Is Couche-Tard Stock a Buy?

Alimentation Couche-Tard (TSX:ATD) stock looks like a great buy for a TFSA growth portfolio.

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Shares of Canadian retail superstar Alimentation Couche-Tard (TSX:ATD) have arguably been one of the best growth stocks for new investors to stash away in a TFSA (Tax-Free Savings Account) for years or even a lifetime. The company has one of the best managers in the convenience retail industry, and though they’ve got a knack for unlocking synergies from deals, it’s important to note that they’re not entirely reliant on mergers and acquisitions (M&A) for growth. Indeed, Couche-Tard may have a reputation as an industry consolidator with a growth-by-acquisition business model.

Recently, the company has been making smart collaborations (like with the recent DavidsTea partnership) to attract more foot traffic. Additionally, competitive prices on its own line of goods at Circle K have helped consumers save amid inflation without sacrificing the convenience factor. Of course, the rise of food delivery platforms also stands to be a driver for convenience store firms as they aim to take the convenience factor to the next level.

Couche-Tard stock: More growth ahead?

Moving ahead, it will be interesting to see what the company plans on doing with its impressive liquidity standing. Undoubtedly, the company tends to pounce on deals when prices are in a good spot or when potential synergies heavily outweigh the price Couche will have to pay.

Following its acquisition of TotalEnergies’s retail assets, which closed a few months ago, the company has plenty of potential to build value out of the blue. Indeed, the firm will be busy the rest of the year as it looks to bring out the best in the newly added retail network. Despite the size of the deal, though, Couche-Tard still has the financial firepower to make a big pivot into the grocery waters.

Remember when the Couche-Tard went after Carrefour a few years ago?

Though the reaction was overwhelmingly negative when Couche-Tard made its intent to buy the grocer public, I still think buying up a grocer could really drive same-store sales across its extensive network through the roof.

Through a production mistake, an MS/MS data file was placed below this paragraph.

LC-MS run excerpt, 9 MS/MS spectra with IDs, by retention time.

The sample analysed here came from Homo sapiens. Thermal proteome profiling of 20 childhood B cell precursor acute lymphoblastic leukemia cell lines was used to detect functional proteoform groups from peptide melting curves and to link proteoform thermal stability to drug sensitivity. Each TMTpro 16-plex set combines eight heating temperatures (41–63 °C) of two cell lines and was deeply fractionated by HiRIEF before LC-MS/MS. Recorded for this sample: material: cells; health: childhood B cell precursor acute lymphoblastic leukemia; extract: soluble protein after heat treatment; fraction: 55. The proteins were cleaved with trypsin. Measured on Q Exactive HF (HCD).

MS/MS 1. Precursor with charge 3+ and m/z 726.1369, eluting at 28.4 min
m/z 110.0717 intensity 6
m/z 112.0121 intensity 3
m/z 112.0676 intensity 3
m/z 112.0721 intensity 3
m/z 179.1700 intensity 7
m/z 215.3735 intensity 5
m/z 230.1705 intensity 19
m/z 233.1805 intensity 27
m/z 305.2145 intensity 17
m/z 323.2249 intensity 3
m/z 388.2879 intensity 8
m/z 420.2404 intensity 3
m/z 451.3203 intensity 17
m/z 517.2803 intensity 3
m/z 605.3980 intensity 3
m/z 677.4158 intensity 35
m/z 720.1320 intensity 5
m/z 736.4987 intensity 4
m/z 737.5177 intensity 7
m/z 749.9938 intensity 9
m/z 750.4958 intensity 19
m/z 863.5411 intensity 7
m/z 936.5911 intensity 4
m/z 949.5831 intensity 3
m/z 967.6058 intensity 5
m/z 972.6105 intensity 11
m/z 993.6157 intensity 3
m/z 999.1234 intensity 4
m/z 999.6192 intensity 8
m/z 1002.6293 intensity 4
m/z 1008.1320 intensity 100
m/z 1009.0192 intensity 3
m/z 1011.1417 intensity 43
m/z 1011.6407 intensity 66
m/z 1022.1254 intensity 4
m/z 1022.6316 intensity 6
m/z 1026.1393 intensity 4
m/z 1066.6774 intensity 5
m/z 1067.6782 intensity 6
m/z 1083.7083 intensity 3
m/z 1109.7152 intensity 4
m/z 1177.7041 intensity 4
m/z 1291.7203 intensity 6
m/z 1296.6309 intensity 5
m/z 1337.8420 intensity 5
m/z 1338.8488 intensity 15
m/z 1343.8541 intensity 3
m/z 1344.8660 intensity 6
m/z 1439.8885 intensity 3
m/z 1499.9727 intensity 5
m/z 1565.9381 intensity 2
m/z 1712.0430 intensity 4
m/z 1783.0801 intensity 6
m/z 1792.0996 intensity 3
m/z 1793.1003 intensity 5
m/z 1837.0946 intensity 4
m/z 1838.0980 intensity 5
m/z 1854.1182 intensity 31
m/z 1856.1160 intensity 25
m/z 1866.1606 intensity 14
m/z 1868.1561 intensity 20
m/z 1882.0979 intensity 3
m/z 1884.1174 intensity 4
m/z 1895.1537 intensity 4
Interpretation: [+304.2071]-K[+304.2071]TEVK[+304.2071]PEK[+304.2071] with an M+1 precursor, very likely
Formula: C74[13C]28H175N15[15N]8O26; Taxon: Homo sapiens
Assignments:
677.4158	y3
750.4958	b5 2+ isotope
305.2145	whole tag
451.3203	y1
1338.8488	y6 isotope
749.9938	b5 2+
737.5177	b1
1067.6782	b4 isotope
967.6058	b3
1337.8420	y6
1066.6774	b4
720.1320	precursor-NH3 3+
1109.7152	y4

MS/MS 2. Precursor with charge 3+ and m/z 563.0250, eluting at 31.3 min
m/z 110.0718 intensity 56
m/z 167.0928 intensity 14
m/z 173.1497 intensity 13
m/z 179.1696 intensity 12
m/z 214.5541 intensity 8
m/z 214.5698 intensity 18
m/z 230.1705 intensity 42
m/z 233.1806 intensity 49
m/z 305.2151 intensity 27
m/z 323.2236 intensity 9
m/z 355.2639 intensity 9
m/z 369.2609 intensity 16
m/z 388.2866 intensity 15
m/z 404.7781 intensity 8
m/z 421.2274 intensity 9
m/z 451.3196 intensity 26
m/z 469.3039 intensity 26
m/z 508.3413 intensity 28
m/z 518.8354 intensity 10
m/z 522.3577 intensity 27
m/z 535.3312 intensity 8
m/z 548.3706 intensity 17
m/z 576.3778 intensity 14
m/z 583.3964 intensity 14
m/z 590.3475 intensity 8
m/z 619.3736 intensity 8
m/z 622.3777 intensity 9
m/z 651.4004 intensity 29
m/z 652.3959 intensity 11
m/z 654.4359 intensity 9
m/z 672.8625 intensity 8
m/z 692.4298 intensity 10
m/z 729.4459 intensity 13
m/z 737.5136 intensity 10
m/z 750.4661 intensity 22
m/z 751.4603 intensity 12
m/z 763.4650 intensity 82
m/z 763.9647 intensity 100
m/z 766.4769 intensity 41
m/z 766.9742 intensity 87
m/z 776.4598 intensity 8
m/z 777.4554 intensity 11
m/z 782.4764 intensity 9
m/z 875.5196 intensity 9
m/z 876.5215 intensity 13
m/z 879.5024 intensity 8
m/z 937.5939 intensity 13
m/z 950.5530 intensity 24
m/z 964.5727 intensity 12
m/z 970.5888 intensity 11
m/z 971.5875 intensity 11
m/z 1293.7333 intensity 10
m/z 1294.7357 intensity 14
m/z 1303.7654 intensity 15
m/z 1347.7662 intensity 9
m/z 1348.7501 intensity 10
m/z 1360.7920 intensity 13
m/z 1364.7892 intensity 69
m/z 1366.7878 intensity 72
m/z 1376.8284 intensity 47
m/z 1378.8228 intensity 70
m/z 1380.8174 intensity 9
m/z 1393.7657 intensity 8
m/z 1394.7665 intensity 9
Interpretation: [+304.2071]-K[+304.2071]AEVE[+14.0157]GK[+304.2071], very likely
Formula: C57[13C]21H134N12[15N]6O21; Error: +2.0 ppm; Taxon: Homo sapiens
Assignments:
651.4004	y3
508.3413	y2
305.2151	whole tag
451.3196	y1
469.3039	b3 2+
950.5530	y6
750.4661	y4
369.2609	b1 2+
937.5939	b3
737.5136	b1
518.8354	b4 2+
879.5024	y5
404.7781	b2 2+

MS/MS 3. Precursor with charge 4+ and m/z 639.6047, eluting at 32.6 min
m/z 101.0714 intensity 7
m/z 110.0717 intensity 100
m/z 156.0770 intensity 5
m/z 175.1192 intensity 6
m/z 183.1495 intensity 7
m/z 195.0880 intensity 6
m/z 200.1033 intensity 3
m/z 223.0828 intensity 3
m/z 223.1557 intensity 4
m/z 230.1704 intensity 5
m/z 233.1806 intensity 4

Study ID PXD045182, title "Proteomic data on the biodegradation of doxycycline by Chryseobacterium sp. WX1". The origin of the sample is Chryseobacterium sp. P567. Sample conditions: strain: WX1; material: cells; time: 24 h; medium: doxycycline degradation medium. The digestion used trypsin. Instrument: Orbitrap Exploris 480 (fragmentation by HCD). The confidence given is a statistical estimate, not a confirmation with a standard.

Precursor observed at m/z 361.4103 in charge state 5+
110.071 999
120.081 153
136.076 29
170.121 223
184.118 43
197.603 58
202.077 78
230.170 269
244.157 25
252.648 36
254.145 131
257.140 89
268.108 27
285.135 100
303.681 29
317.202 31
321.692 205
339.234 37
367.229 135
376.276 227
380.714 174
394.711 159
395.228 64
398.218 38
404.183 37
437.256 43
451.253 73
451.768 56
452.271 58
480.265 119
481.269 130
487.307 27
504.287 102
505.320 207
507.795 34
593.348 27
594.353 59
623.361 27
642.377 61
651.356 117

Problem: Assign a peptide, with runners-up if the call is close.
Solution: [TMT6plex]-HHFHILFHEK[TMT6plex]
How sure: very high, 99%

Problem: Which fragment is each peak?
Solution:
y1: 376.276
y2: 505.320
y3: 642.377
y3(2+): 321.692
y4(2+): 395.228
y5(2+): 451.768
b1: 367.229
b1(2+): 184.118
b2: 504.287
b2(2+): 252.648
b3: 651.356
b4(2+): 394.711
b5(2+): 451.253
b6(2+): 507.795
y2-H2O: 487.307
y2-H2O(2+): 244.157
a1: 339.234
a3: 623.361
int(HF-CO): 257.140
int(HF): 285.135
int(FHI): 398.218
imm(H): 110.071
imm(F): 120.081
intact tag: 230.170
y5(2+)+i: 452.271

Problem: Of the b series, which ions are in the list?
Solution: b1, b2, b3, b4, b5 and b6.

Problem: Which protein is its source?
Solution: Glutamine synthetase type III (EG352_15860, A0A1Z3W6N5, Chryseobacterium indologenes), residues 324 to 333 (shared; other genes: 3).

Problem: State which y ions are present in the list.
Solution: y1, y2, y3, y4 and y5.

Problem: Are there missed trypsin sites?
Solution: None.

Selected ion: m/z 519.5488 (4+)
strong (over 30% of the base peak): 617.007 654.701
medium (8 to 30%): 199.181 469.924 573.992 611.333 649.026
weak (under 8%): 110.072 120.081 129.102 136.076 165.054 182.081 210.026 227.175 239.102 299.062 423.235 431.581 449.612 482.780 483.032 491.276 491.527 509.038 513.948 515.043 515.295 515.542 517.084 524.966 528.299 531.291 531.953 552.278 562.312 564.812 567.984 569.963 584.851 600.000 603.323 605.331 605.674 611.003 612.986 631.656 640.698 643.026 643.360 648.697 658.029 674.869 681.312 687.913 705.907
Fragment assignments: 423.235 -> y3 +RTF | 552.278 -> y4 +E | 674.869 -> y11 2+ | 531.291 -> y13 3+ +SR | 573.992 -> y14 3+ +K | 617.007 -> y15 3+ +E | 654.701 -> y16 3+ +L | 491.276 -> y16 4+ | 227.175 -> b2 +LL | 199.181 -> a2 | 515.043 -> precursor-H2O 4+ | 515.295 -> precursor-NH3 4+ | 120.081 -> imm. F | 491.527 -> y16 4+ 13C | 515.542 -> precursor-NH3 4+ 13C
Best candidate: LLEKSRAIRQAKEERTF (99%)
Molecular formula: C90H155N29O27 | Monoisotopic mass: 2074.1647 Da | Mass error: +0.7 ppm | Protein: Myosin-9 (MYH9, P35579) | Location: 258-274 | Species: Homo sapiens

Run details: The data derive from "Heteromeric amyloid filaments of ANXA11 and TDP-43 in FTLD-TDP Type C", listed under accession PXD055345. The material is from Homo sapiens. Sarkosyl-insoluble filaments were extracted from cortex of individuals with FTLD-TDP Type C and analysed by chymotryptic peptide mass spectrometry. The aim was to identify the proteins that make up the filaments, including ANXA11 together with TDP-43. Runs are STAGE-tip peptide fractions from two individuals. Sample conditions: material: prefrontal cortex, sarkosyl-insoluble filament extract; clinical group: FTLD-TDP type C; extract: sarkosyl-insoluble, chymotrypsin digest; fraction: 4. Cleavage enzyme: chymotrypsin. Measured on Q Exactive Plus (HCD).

Undoubtedly, Couche-Tard already has convenience down. If it can triple down on fresh food and groceries, I would not be shocked if a higher multiple is warranted over the longer term. Though we can only speculate on where Couche-Tard may wish to look for its next major deal, I think it’s just a matter of time before Couche-Tard gets serious about considering a grocery deal. Whether it be Carrefour or a North American grocer, the opportunities are certainly intriguing.

Should Couche-Tard consider acquiring Empire?

Perhaps a hard-hit grocery play like Empire Company (TSX:EMP.A) is worth checking out while it’s in a multi-year funk, down around 26% from its all-time highs hit back in 2022. Undoubtedly, the grocery juggernaut behind Safeway, IGA, FreshCo, and Sobeys would be a challenging takeover target to integrate, but one that could help take earnings growth into overdrive over the next decade.

At writing, Empire boasts a $8.18 billion market cap, making it an incredibly realistic grocery play for a firm like Couche-Tard if it’s serious about making a gigantic move into the grocery market. Though such a move could be riskier, I think that bringing on Empire’s talent could also help Couche-Tard’s management team learn the ropes in the grocery business.

Grocery deal or not, Couche stock is still a great buy for the long run.

This article represents the opinion of the writer, who may disagree with the “official” recommendation position of a Motley Fool premium service or advisor. We’re Motley! Questioning an investing thesis — even one of our own — helps us all think critically about investing and make decisions that help us become smarter, happier, and richer, so we sometimes publish articles that may not be in line with recommendations, rankings or other content.

Fool contributor Joey Frenette has positions in Alimentation Couche-Tard. The Motley Fool has positions in and recommends Alimentation Couche-Tard. The Motley Fool has a disclosure policy.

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